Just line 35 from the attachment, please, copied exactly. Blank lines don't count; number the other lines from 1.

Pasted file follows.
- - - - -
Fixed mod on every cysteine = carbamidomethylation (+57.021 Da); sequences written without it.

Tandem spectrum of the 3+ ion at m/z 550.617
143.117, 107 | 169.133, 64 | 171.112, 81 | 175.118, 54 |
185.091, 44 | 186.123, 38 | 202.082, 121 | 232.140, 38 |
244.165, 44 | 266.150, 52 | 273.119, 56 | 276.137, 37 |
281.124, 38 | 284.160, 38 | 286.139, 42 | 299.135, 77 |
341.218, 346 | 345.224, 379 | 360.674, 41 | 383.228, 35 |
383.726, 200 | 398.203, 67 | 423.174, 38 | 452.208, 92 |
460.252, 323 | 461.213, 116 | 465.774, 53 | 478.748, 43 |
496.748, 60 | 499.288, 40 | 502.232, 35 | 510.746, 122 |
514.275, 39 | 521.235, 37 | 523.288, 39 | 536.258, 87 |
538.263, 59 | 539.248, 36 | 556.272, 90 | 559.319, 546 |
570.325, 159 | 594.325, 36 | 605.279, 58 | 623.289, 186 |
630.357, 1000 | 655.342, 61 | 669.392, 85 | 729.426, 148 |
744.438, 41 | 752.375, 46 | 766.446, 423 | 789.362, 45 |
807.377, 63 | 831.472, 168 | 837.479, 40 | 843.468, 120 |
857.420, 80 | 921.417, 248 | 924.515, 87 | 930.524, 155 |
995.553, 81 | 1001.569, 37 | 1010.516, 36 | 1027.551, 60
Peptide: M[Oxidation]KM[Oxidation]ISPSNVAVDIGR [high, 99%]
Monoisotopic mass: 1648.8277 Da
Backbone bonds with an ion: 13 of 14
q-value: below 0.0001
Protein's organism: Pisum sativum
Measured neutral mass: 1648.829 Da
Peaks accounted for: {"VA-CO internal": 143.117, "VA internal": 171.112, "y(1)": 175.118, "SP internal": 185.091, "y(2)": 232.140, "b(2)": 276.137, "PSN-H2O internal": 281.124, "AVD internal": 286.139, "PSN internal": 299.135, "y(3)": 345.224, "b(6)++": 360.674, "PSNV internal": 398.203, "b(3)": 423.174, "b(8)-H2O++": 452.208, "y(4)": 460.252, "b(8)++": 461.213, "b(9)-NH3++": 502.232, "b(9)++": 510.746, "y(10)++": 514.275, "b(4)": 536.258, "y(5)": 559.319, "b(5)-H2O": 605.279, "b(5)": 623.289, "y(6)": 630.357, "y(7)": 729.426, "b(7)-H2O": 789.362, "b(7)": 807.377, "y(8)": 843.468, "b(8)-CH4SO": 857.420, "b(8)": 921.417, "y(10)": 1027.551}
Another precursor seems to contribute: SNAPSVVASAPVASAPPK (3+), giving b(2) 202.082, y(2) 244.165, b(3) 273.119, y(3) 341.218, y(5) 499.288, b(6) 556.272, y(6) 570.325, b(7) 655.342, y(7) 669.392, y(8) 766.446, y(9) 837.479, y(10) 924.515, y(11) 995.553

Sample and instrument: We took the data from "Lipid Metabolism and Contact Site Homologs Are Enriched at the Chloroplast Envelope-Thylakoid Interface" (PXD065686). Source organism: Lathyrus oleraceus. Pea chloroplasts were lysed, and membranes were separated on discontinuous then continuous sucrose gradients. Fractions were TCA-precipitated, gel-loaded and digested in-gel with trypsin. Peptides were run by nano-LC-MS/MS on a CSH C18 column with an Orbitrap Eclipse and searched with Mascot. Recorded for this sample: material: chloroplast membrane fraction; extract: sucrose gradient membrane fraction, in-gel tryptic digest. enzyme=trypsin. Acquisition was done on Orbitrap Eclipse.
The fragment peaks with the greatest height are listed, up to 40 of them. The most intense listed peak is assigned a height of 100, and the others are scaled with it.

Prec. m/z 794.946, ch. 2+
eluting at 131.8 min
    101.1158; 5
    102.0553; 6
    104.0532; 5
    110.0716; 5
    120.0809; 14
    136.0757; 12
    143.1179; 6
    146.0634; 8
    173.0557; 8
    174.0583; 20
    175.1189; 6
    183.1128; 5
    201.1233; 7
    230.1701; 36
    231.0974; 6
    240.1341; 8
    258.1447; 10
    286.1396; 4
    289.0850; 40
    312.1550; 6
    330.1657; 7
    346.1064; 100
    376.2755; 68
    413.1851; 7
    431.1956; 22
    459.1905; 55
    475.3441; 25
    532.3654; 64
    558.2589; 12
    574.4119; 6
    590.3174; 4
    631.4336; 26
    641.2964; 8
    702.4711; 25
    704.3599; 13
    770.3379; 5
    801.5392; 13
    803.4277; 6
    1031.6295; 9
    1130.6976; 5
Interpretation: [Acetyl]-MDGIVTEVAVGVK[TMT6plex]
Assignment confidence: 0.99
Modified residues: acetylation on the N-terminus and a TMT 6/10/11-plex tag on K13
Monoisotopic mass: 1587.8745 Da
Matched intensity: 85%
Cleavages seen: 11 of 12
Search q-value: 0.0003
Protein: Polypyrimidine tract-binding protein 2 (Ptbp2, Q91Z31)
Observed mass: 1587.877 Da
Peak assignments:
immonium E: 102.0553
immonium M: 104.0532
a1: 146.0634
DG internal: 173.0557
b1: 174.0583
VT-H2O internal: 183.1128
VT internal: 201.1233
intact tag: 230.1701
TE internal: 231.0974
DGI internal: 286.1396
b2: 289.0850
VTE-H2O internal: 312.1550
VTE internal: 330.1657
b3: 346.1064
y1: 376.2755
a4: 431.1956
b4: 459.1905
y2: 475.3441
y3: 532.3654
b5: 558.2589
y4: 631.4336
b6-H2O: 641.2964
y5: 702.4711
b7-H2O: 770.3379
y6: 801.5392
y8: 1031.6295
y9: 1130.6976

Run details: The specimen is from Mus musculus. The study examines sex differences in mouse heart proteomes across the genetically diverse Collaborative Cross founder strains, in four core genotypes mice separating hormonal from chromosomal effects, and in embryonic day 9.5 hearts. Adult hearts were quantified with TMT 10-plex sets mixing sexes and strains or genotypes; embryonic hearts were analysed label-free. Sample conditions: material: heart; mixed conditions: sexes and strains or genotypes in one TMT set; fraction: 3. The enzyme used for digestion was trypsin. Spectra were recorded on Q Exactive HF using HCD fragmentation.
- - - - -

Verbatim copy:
    120.0809; 14